FC: Nietzsche represents classic aristocratic chauvinism. His valorization of strength, and lauditory portrayal of warrior characteristics, are justifications for oppression - both historically and now.

However, I think we can move beyond these initial readings towards a more fruitful dialogue. Nietzsche has something important to say to feminist: reactionary value systems are inferior. That is to say, if one's motivation for acting in a certain way is only to be contrarian, to spite the status quo, then such action is of inferior value to an act that drives from an inner motivation, from one's own vital energies. When we boil it down I think this is what Nietzsche means by strength, not simply force, or the ability to dominate others, but the power to create (birth) values that one can affirm oneself - indepent of others in the sense that they are not affirmed simply as a means of responding to the dominate culture. Although I'm sure this is somewhat of a rough sketch (probably wrong, but I could imagine someone saying it), we could say that difference feminism is often reactionary in nature - i.e. "Sexist culture values male characteristics - strength, force, reason; therefore, we must revalue female characteristics - passivity, peace-making, and emotion." I see bell hooks and other types of feminists (post-structuralist feminists?) as advocating a values system more compatible with Nietzsche critique of morality: "We must preform a radical revaluation of values. We cannot simply throw out certain traits as negative, and introduce others as positive, instead we must rebuild a radical new values system based on our foundational goal: to eliminate oppression. And eliminating oppression might call for peace-making in some situations, but require force in others.

Likewise, I think bell hooks, and feminists more generally, play an important role in drawing out some of the more troubling questions that face Nietzsche (especially particularly shallow interpretations that are overly focused on a more literal interpretation of his Slave-Master narrative, and his praise of the warrior values system). His myth-like story about master-slave morality fails to account for protest as a legitimate tool that can be weilded with strength and power. The fact that women have chosen to use protest rather than immediately overturn the established values system is justified historically and strategically. Since women have been historically denied access to education, and the socio-political-commercial sphere, in anything but a limited fashion, their attempts to uproot the dominant values system has come gradually - the more power and education women have gained, the more potential they have to expand their power and overturn the dominant values system. Furthermore, since women are not simply concerned with creating an alternative values system, but rather transforming our current system - even if this means taking it down to the ground. In other words, feminists do not want to create a new, separate, culture (they cannot deny that they are historically part of this culture), they want to transform our shared culture. Thus, far from being reactionary, political protest is a means of transforming the culture from the inside out.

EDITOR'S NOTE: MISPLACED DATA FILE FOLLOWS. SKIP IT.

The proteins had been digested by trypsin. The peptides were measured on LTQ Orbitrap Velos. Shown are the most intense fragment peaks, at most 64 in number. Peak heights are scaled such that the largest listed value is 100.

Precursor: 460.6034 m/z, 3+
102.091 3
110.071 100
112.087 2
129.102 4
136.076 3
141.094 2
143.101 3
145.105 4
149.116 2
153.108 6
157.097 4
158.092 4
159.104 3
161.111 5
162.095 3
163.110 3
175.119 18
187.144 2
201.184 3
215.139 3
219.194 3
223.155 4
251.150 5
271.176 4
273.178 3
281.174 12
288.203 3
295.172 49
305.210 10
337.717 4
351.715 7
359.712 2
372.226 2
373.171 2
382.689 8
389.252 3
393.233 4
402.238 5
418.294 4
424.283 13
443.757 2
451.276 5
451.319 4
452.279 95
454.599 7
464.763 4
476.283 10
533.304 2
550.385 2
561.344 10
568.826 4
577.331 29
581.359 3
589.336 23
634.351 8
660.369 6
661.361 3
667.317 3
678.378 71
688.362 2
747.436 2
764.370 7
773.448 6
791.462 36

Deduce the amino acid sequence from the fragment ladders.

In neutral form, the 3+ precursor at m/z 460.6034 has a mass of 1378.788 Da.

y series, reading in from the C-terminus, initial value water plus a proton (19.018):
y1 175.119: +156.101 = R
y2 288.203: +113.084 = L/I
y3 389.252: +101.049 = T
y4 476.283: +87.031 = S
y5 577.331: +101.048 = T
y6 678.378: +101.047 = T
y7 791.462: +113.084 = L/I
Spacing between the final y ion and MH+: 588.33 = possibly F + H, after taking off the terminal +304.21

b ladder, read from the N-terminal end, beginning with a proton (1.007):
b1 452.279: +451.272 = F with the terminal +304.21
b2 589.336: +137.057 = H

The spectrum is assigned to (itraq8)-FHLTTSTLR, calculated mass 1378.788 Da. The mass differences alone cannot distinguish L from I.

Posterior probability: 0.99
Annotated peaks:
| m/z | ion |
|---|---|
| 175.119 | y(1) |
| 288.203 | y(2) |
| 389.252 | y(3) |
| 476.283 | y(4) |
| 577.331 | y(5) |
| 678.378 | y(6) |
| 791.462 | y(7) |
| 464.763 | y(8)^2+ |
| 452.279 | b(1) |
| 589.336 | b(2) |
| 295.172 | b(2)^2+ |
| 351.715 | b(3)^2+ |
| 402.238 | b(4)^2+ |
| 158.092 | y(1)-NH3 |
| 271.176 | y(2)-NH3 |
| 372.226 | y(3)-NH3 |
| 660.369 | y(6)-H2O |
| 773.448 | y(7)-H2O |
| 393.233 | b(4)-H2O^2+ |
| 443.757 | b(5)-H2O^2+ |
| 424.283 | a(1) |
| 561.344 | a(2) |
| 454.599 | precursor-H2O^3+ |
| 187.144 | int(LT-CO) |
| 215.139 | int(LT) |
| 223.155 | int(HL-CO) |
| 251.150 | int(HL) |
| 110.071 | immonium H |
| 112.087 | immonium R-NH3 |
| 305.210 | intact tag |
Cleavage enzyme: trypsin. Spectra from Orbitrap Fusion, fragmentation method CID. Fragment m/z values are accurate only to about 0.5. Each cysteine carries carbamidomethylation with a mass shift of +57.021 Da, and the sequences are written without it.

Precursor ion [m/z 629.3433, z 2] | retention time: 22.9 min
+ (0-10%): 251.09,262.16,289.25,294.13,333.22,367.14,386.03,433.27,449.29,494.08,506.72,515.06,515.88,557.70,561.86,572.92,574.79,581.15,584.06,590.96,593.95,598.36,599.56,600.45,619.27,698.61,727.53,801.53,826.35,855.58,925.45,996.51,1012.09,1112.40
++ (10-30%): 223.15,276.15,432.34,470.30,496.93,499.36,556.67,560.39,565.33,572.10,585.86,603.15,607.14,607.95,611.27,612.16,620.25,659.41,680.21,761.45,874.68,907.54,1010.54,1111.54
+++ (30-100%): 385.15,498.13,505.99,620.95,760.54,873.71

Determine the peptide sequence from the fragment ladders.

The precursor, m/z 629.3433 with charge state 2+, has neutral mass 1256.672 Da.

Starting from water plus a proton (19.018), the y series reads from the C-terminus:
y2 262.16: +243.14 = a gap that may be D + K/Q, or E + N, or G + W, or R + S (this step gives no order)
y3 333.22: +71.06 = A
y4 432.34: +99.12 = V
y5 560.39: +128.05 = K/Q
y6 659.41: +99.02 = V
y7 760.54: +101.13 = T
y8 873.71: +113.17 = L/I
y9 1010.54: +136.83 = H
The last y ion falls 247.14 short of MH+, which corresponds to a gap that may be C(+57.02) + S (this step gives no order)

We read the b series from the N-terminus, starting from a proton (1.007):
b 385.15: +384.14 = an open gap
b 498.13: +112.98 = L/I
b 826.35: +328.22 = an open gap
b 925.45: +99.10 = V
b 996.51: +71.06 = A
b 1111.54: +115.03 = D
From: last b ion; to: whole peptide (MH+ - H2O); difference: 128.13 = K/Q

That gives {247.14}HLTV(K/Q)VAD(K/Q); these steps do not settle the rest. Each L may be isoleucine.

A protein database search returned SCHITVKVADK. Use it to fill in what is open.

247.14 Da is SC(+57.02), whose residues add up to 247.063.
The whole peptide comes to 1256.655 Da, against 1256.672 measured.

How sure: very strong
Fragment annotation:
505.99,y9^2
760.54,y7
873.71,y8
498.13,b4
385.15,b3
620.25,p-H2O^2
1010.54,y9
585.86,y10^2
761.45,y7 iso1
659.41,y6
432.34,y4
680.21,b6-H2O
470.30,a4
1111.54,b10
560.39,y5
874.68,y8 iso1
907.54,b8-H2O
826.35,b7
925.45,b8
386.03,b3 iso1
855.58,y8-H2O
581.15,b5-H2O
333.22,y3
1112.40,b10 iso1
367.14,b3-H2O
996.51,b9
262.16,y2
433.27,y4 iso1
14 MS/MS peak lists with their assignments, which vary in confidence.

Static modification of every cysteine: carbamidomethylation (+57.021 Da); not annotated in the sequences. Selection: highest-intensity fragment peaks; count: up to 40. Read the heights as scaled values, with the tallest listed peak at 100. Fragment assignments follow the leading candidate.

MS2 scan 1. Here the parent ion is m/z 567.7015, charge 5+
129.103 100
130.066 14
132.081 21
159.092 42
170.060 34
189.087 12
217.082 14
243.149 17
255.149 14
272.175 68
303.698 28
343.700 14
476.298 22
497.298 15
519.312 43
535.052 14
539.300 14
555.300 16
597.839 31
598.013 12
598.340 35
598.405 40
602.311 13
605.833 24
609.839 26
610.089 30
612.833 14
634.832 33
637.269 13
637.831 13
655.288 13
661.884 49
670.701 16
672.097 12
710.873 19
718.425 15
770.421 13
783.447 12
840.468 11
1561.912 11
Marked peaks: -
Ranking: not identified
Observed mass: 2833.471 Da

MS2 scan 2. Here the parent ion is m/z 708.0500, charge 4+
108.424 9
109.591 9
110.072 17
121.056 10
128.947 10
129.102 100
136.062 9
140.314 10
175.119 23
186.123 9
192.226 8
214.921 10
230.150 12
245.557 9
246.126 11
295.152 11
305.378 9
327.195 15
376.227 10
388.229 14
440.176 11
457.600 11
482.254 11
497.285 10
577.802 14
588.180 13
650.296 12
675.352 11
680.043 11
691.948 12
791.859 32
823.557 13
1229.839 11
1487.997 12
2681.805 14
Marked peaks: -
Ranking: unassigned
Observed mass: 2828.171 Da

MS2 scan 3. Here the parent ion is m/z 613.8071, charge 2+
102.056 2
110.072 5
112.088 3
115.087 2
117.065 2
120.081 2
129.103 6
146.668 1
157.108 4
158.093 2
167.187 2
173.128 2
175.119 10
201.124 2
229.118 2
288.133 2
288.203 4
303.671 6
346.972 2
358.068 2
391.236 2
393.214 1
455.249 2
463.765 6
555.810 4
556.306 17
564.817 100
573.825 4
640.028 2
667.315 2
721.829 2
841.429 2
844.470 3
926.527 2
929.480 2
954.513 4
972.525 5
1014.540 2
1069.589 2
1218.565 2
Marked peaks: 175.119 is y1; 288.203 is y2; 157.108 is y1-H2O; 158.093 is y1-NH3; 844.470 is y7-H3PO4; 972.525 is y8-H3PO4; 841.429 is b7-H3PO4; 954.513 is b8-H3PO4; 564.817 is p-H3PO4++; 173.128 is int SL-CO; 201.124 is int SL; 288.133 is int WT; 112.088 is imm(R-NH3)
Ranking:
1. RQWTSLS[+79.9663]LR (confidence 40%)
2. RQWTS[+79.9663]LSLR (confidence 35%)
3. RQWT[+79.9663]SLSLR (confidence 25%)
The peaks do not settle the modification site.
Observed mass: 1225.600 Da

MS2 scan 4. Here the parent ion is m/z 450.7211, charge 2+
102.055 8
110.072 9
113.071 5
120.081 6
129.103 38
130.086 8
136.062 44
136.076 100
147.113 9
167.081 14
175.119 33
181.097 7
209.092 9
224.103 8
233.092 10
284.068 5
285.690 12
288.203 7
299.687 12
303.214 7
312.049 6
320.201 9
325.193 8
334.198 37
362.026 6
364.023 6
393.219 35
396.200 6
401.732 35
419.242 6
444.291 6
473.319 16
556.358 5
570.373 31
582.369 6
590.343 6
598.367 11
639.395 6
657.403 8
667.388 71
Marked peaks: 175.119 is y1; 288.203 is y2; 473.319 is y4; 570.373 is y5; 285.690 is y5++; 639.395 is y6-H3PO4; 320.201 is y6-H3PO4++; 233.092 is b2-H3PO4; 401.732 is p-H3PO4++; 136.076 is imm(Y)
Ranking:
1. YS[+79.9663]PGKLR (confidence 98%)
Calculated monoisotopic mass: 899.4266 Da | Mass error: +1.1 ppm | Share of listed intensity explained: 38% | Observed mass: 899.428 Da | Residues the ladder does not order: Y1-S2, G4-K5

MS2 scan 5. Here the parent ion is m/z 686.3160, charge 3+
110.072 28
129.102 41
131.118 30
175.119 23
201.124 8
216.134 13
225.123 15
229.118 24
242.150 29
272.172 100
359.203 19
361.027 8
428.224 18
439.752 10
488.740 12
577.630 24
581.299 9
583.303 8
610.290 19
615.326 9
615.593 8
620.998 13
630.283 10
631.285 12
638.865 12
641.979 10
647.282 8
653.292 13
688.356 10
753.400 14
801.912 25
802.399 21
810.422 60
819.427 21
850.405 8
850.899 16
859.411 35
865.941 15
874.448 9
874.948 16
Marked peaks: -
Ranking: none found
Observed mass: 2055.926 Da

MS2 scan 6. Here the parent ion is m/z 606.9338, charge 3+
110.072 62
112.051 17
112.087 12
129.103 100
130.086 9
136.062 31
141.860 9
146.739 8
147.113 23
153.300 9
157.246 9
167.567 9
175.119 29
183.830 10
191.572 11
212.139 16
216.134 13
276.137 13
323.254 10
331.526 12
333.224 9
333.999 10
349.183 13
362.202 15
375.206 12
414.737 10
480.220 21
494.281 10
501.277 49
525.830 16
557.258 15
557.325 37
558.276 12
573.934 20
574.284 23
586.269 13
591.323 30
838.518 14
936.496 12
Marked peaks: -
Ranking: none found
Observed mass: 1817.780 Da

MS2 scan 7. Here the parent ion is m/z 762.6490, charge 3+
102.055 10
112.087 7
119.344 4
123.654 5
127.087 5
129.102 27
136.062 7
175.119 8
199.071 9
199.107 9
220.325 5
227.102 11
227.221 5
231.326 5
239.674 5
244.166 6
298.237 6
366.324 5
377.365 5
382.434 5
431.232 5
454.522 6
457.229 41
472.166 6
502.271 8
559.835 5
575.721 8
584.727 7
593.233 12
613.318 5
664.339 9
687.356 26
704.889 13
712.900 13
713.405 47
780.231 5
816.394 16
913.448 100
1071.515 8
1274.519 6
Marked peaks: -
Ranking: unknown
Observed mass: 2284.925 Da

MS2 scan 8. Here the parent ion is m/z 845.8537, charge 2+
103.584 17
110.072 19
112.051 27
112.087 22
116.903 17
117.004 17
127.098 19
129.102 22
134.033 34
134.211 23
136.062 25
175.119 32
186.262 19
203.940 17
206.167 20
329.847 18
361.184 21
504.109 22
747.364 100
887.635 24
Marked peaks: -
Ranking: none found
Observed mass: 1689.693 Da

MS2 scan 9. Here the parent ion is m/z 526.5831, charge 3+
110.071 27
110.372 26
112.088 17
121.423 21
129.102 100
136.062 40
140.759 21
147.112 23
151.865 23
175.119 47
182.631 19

I'd like to make one historical note that I think is important for contextualizing Nietzsche's text and it's relation to feminism. We must note that the master-slave story is polemical. In fact, it is itself a sort of protest. That is to say, in the story Nietzsche portrays the culturally dominant values system of his day (chirstianity) as weak, and contrasts it with an alternative picture (something more like the war-like greeks?). Nietzsche, therefore, in writing this story, is NOT directly applying force to over throw the dominant values system (nor is he simply reacting to it). Instead, he is introducing an alternative picture through writing that he hopes will transform people within the dominant culture from the inside out: not because they feel guilt and shame with regard to who they are (as christians), i.e. the point is not that they should not feel shame bcause they are weak, but instead he hopes that they will be drawn in by the aesthetic appeal of the alternative picture of life that he presents.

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In any case, these are some of the thoughts that have been rolling around in my head. I realize a lot of you readers know leagues more about this stuff than I do, so please do chime in and correct away.